How Microsoft/Nokia Partnership Can Succeed, Fail

2 Scenarios for how the next year could shake out

On Friday, Microsoft and Nokia announced a partnership that will put Windows Phone on all future Nokia smartphones. Yes, the news is huge, and will turn the smartphone market on its head. However, already many people are saying that this is a desperate attempt of two failing companies to save dying product lines.

I think the partnership could spell huge success for both companies, if the companies can innovate quickly enough and build a powerful presence in the market. However, there are a lot of variables at work, and the team's increasingly powerful competitors will not be standing still. Below I've included two possible scenarios—one where Microsoft and Nokia take the market by storm, and another where the partnership's offerings fade to irrelevance.

Scenario 1: Windows Phone Becomes a Market Leader

Nokia immediately sets to work throwing its weight behind high-powered, cutting edge smartphone devices. The company recruits engineering talent from heavyweights such as HTC to design a fleet of new smartphones. As an exclusive provider of Windows Phone, the company builds its devices around best utilizing the OS, and begins a product roadmap to coincide with upcoming releases of Windows Phone.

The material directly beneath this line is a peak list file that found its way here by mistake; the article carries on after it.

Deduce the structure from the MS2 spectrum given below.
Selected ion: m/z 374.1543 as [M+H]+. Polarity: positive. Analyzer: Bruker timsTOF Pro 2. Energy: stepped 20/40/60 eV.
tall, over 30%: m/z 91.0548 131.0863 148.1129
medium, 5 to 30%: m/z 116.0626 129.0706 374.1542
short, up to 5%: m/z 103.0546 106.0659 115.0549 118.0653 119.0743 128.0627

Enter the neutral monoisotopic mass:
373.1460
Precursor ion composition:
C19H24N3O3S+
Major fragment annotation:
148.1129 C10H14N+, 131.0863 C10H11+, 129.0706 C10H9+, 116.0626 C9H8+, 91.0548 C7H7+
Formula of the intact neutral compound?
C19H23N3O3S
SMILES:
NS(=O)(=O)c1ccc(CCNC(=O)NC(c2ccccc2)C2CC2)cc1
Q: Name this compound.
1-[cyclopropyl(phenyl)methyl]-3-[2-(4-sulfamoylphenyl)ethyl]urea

Microsoft and Nokia both agree to aggressive pricing of the devices, citing a common Microsoft strategy to undercut the competition to get in the game. Within just a year, one-third of Nokia's customers have upgraded to Windows Phone devices.

Thanks to the platform's increased dominance in the marketplace and the fact that building Windows Phone apps is easy if you have a background in Microsoft development, the Windows Phone app store rapidly grows to 50,000 apps, including both the most popular consumer apps and enterprise-class apps to meet a variety of business needs. (Read: Top 10 Windows Phone Enterprise Features)

Microsoft ramps up development for Windows Phone (again, investing more resources in the short-term to tighten the gap with competition), and is soon offering full Exchange support, compatibility with popular enterprise software, and a powerful management platform that provides security, management, monitoring, remote control, the ability to push apps to employee phones, and more. Enterprises see Windows Phone as the platform for the future, as Nokia smartphones tighten the innovation gap and Microsoft's management software rivals BlackBerry Enterprise Server.